“I thought cheerleaders would be super popular, but they are not,” says Coline, a French exchange student with long dark hair and studded boots. Just as they do every other year in early March, around sixteen students from a high school in a suburb in Versailles come to Concord Carlisle to live with host families for two weeks. All of the CC host students take French and through interviews have shown that they have great enthusiasm for both the French language and culture. The French students themselves have been enrolled in a bilingual French-English program for at least five years and speak comfortably in English. This is made apparent as they spend their Mondays, Wednesdays, and Fridays in class with their host students at CC and seem to blend in with great ease. They spend their remaining Tuesdays and Thursdays on Field trips to the state house, Faneuil hall, aquarium, Museum of Science and Harvard Square.
The program started around 20 years ago, with the same school in France as now. It was originally created by Madame Albeck who retired four years ago. Madame Penaud and Madame Smith, the current advisers of the French exchange program, remark that this is a unique experience unlike that of a tourist; students “make personal connections and real friends that last a lifetime.” It is also a very educational experience. Students are able to “make language come alive, making language they learned in textbooks come alive.” In April CC students go to France for two weeks; on one of such trips Penaud recalls a student’s surprise upon going in a boutique in France and recognizing a song she had heard in class at CC. Penaud loves that students realize songs shown in class are “not just arbitrary songs,” but actually are very popular in France. Emma Schmidt’14 remarks that after listening to her student speak French with “real” French accents, she is now able to pronounce “soleil,” a word she previously found very difficult. Monica Lyons’14 and Schmidt both feel that their French accents have already improved.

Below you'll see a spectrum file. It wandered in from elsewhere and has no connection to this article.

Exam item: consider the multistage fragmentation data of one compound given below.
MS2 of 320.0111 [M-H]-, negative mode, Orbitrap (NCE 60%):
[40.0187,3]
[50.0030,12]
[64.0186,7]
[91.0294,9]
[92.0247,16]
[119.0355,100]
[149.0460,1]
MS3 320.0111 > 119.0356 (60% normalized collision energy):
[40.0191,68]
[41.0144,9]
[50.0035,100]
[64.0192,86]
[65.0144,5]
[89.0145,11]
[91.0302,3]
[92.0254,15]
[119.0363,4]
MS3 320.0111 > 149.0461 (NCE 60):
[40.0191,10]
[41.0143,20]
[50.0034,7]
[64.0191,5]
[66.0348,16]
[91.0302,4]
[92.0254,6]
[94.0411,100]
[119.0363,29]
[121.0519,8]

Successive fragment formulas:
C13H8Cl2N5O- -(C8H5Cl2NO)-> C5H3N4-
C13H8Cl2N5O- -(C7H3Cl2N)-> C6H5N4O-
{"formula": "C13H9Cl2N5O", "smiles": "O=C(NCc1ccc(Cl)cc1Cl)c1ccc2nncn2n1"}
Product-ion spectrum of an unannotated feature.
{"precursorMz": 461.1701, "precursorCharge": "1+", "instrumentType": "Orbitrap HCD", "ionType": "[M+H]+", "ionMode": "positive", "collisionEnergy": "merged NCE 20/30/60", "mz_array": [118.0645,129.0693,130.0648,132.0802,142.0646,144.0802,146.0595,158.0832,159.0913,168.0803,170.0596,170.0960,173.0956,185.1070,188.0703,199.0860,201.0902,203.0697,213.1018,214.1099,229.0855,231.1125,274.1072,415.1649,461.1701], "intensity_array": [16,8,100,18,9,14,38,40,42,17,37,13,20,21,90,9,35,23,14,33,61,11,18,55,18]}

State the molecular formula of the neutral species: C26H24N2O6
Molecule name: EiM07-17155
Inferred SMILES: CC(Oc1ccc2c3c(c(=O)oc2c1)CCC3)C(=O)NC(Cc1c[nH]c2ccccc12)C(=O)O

Not only is this an eye opening experience for CC students, but French students are opened to a whole new world. They experience a new school system and a different lifestyle, and see what an American family does day to day. Adele, an exchange student, is surprised at the close relationship between students and teachers; both Adele and Camille were also amazed by the school’s musical, A Chorus Line. “I didn’t think it would be so spectacular,” Camille remarks. While they both agree that this whole trip has been amazing, some drawbacks include the early call time and the lack of freedom they have as exchange students. “We can’t go wherever we want, there is only one bus, and we can’t walk anywhere by ourselves.” Lyons and Schmidt also admit that there are some drawbacks to the experience. They both find it is stressful to balance their work, and are afraid to ask for extensions for essays. They also both take part in the musical and find it hard to juggle rehearsal time.
This French exchange program has already gone so well, and will surely continue to be available for future students who are interested. This program is a very unique opportunity for students at both ends of the program and is saturated with memorable experiences unachievable anywhere else. “Thank you to welcome us!” say Adele and Camille to me, as they run off with their host students to go home and possibly watch Ferris Bueller’s Day Off.